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Alpenglühen … und doch alles andere als still
Wolfram SCHURIG (b.1967)
A.R.C.H.E. (2000/2004-5) [12:28]
Wolfgang SUPPAN (b. 1966)
weiten und male (2007) [13:29]
Karlheinz ESSL (b.1960)
more or less (1999-2007) [16:56]
Christof DIENZ (b.1968)
AMPLIFY (2007) [12:33]
Bernhard GANDER (b.1969) king’s message (2007) [7:45]

Ensemble Intégrales: Henning Kaiser (tenor); Barbara Lüneburg (violin; viola); Ashley Hribar (piano); Burkhard Friedrich (saxophones); John Eckhardt (double bass); Oleg Dziewanowski (percussion; game pad; guitar amplifier); Marko Ciciliani (sound design); Karlheinz Essl (laptop)
rec. 9-12 October 2007, ORF Funkhaus Wien, Studio 2. DDD
COL LEGNO WWE1CD20280 [63:11]
Experience Classicsonline

A beautifully presented disc, with liner notes in German and English, the premise for this CD is a journey across the Alps, with the music that passes through the mind while walking. Beautifully prefaced by a text by endurance athlete and writer Martin Prinz, the works are performed here by the excellent Ensemble Intégrales.

Wolfram Schurig’s A.R.C.H.E. give the disc an explosive opening, with complex harmonies and chaotic rhythms alternating with expressive lyricism to create a highly convincing work for tenor saxophone, piano and percussion. The piano links well between the melodic lines of the saxophone and the characteristic attack of the percussion, and the instruments are carefully balanced throughout. Varied textures make maximum use of the instrumental forces and the silence, and the ending of the work is particularly haunting. 

Weiten und male by Wolfgang Suppan uses the unusual instrumental combination of tenor voice, violin, gamepad and live electronics, with a setting of a text by Christine Huber. A fascinating and atmospheric piece, the live sounds are processed and accompanied by electronics which provide a further dimension to this collage. With a somewhat pointillistic texture and effective use of stereo mixing, this is music which demands attention. I found some moments more convincing than others; the whispering was particularly effective, as was the use of the live violin and pre-recorded voice. However, some of the repetitions continued too long to maintain my interest, and some of the twanging sounds became irritating after a while. This is, however, a fascinating piece, which enters an unusual sound-world, and is well worth exploring.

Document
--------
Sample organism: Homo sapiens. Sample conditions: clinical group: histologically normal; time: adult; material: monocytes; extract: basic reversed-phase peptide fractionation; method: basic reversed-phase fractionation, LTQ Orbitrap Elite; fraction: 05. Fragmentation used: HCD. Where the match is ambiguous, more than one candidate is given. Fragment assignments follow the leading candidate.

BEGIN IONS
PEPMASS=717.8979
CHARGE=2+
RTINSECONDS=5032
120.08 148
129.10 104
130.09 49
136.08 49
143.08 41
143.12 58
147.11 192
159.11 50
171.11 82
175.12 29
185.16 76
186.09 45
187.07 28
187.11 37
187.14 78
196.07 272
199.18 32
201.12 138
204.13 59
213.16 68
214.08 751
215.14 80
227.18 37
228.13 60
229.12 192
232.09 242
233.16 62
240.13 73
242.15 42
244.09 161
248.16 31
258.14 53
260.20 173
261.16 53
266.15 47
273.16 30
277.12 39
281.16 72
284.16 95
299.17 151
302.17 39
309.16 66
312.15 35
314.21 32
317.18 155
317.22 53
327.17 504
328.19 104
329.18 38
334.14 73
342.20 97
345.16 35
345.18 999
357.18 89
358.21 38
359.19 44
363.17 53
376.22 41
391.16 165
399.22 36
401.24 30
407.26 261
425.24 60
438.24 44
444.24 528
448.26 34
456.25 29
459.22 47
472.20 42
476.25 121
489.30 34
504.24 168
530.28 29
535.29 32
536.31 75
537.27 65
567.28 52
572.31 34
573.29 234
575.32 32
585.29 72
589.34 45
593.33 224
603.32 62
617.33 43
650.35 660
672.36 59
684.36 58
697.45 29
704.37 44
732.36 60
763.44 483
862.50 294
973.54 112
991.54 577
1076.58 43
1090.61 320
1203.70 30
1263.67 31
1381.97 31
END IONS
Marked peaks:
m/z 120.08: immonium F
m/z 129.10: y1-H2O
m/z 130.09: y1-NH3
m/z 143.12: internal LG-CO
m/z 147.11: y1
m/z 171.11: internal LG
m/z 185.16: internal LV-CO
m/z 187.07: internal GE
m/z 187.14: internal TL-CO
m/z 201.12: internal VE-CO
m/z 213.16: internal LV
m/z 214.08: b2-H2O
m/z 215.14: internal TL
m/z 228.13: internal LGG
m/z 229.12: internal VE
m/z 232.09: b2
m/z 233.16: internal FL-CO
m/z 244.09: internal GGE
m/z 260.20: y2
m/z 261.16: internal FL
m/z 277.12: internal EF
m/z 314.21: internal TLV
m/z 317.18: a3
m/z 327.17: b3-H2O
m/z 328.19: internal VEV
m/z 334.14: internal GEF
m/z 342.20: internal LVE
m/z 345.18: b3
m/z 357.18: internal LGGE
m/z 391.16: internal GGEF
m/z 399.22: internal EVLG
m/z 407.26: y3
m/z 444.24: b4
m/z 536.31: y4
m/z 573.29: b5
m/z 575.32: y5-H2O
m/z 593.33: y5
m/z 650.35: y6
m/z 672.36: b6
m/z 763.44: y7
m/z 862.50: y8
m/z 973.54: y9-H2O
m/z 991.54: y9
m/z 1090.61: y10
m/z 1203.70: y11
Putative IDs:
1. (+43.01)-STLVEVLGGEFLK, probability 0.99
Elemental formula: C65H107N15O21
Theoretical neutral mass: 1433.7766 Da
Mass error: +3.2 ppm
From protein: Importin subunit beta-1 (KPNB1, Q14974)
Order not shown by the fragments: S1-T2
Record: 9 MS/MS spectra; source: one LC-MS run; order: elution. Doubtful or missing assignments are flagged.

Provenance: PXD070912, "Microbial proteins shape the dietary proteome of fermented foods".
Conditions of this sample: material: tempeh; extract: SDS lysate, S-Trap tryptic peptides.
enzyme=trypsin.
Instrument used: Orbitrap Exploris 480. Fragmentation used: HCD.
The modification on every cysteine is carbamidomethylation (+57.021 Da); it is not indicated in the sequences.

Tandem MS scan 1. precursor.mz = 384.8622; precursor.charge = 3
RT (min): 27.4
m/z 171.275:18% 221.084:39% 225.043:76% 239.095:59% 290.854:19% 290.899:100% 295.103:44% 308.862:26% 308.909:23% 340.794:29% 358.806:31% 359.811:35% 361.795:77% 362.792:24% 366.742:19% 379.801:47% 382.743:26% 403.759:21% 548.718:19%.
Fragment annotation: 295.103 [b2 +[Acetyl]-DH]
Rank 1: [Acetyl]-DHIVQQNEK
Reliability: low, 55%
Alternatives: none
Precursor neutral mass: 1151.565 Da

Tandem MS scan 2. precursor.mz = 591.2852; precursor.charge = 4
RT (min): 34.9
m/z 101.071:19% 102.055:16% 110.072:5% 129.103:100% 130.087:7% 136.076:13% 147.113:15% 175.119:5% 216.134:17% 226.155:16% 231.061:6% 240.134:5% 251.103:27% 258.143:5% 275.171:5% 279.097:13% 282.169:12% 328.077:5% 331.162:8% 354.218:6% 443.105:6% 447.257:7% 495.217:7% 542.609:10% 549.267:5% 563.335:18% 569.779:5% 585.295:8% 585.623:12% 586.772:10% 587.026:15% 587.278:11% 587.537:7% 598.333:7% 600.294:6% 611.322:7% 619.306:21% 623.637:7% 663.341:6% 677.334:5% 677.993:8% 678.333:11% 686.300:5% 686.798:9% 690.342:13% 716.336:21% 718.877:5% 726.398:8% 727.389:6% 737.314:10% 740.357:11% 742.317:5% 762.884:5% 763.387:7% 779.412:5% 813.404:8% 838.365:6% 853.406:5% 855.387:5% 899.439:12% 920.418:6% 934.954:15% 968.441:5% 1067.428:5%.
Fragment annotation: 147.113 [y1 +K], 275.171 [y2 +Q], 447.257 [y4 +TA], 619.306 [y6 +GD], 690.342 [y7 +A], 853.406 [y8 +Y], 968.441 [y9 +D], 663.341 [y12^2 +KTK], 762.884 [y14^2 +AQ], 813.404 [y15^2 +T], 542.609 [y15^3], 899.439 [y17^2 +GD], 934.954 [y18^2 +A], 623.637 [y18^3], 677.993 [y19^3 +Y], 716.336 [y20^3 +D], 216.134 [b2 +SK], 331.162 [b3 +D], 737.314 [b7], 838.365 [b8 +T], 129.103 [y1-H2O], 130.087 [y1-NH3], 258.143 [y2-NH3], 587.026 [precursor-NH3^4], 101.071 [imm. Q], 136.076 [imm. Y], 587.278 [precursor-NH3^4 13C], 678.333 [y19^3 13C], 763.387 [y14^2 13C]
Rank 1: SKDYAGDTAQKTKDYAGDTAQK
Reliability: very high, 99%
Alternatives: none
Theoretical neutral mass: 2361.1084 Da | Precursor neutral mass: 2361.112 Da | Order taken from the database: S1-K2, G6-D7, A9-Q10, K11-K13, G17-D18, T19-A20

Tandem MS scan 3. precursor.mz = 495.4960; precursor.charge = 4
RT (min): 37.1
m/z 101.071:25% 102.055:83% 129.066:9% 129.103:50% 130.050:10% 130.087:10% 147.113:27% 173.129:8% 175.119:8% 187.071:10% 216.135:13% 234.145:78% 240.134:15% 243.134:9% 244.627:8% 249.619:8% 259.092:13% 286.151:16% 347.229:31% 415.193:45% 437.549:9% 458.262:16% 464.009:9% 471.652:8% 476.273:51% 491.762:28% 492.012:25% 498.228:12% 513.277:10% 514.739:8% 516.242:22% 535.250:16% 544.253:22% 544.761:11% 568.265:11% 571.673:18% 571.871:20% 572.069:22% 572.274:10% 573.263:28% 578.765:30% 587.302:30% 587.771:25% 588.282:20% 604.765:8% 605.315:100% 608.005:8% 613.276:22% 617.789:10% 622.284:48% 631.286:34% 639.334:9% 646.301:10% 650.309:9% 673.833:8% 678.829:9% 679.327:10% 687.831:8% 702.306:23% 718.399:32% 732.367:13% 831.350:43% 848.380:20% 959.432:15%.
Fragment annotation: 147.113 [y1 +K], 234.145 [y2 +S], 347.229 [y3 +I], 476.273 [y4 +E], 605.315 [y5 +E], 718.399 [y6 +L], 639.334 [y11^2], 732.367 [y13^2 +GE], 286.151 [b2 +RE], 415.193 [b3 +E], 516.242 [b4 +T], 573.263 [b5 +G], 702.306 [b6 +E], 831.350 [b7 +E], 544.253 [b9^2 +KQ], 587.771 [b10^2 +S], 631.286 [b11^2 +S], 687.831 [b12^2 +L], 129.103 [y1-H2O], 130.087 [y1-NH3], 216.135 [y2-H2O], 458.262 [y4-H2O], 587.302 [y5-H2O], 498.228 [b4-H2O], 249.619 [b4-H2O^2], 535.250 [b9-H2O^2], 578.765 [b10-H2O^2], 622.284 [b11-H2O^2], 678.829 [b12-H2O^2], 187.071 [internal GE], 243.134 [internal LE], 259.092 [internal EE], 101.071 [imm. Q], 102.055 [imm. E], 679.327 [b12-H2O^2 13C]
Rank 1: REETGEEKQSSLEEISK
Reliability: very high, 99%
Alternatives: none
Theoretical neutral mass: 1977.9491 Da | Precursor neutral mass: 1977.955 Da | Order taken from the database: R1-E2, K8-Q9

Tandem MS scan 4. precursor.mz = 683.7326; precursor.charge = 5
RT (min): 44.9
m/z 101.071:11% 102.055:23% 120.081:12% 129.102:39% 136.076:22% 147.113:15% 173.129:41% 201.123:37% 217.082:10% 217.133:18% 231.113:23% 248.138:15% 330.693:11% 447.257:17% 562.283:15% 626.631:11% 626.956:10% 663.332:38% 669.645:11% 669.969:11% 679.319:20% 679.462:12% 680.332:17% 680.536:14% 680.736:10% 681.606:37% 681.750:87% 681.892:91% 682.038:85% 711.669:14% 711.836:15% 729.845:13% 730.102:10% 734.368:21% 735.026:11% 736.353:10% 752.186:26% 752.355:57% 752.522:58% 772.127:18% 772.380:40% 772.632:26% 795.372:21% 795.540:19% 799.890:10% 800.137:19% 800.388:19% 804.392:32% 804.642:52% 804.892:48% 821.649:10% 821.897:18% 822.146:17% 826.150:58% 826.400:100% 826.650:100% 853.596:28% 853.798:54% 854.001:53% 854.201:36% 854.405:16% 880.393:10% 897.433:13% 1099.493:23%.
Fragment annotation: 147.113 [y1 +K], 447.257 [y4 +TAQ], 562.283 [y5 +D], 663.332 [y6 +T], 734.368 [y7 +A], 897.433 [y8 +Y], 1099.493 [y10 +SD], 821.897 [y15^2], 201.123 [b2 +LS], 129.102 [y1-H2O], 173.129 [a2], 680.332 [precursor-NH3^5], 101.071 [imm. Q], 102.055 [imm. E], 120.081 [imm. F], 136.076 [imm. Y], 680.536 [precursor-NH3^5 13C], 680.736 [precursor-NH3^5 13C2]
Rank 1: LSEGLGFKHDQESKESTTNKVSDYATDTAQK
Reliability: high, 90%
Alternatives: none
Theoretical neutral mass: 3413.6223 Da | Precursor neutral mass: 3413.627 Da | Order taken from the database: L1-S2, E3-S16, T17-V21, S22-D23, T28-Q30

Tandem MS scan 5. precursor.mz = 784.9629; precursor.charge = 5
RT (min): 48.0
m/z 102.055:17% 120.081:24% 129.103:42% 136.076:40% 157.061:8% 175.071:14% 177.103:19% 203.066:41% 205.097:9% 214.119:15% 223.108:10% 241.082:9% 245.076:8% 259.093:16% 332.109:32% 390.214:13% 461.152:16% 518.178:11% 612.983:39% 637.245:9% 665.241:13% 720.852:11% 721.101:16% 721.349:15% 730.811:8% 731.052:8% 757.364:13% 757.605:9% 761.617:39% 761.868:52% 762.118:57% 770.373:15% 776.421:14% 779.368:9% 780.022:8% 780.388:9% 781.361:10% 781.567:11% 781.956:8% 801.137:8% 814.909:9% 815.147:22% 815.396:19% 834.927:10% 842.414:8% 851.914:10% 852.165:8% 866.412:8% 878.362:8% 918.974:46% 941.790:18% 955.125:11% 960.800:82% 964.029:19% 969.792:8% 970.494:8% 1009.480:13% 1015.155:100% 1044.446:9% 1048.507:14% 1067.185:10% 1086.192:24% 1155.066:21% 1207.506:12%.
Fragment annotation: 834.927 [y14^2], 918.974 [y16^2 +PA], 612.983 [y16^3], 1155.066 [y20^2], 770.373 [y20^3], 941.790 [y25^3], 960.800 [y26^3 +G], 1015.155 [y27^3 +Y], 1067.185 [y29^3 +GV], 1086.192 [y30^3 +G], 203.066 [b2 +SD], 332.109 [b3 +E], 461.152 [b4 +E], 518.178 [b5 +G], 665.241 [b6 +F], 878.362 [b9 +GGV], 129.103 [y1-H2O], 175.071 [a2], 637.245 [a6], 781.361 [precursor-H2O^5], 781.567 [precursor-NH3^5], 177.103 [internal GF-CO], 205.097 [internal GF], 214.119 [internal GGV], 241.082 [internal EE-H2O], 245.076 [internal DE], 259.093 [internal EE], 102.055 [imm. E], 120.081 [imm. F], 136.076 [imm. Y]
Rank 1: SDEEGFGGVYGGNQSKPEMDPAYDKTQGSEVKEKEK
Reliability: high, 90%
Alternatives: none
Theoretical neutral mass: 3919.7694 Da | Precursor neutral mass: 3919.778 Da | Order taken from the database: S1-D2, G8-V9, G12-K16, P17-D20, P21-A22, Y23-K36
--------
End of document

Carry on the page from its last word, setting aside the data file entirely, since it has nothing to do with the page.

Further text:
From the opening bars, Karlheinz Essl’s more or less has an intoxicating effect. The computer-generated sounds are highly effective, and the introduction of the live instruments (violin, saxophone, piano and percussion) adds colour to the sound. The percussion and piano writing in particular holds a hint of jazz at times, with a sense of improvisational freedom. The second movement opens with energetic saxophone murmurings which could be easily mistaken for a human voice, joined quickly by the rest of the ensemble to create an intense burst of power. The frenetic movement gradually calms and allows us to explore the inside of the sound as the effects are slowed down. 

AMPLIFY by Christof Dienz has a lighter feel but is equally enjoyable. Repeated phrases build to provide emerging textures and drones are constructed, giving a sense of constantly building tension and release as the lines are moved between instruments. Momentum builds and dissipates as the music moves through a range of stylistic influences. This is an effective piece which captures the imagination. 

The final track on the disc is a dramatic song which sets texts in German and in English. King’s message by Bernhard Gander is a complex work which hits the listener between the eyes. The aggressive energy of the work is spectacular, with Gander creating a wonderfully satisfying musical language which is bursting with colours, textures and pulsations. The text is similarly frenetic, with a sprechgesang-style setting which is highly effective. 

Ensemble Intégrales proves itself in this recording as one of the leading contemporary music ensembles. Their playing is constantly impressive and technically assured in music full of complexities and challenges, and they help to make this music accessible to the listener through their presentation and approach.

Carla Rees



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